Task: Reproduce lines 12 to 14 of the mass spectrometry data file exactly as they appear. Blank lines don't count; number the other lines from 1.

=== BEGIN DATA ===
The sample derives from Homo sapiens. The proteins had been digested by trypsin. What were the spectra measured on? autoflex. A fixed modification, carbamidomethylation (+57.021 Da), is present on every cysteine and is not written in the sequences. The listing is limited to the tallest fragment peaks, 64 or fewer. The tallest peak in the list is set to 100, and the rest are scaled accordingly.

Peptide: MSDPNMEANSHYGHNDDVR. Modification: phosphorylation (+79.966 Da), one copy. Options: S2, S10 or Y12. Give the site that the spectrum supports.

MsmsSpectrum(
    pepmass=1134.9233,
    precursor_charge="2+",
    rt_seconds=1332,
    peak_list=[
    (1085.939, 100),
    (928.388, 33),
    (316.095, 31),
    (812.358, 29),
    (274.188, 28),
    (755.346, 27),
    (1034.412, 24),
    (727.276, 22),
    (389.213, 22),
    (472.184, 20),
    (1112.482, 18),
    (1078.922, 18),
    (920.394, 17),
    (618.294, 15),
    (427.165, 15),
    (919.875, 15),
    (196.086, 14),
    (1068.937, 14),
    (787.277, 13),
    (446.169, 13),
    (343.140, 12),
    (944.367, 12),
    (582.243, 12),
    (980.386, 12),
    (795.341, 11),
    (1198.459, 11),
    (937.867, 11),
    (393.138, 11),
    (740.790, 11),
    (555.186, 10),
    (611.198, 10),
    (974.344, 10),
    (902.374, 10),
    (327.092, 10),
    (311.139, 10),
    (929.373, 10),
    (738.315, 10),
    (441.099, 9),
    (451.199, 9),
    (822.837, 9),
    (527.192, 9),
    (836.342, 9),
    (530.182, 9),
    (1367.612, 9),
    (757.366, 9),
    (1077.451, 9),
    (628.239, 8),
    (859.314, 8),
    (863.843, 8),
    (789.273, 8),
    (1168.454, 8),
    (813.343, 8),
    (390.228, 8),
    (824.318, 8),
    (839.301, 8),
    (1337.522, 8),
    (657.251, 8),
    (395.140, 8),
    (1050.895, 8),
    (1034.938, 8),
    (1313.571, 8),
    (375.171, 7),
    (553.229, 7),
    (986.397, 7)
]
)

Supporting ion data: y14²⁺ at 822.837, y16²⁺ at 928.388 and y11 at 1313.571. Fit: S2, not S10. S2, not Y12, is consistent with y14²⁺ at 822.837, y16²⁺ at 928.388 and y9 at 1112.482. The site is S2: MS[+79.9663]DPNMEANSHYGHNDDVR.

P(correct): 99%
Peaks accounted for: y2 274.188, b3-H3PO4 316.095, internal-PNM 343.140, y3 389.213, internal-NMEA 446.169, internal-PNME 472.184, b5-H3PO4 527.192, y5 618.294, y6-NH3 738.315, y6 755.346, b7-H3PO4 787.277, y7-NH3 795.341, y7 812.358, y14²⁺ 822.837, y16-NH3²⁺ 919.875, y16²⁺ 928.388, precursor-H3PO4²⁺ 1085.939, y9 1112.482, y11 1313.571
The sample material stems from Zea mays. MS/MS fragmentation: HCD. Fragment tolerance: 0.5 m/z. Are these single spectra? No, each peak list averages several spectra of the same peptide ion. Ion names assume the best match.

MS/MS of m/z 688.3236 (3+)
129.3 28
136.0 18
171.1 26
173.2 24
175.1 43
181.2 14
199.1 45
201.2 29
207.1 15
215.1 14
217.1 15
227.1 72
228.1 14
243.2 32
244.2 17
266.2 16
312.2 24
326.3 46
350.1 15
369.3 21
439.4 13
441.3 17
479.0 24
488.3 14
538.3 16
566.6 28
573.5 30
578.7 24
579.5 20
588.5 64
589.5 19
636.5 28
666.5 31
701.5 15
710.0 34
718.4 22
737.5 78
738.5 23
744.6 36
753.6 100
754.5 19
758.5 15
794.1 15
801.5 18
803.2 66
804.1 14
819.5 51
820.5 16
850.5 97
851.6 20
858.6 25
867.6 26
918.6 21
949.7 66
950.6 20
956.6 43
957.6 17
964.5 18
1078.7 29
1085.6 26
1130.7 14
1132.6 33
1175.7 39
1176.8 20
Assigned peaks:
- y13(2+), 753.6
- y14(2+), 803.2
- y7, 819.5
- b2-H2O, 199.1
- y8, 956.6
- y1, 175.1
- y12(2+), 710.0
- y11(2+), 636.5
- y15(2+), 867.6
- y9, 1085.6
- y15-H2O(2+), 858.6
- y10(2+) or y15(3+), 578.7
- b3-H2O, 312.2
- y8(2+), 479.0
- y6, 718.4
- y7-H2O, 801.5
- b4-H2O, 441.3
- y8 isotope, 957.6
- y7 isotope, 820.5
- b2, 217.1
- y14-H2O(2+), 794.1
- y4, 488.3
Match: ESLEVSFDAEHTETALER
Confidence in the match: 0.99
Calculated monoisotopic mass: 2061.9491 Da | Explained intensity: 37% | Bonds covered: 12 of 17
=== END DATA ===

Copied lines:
    (274.188, 28),
    (755.346, 27),
    (1034.412, 24),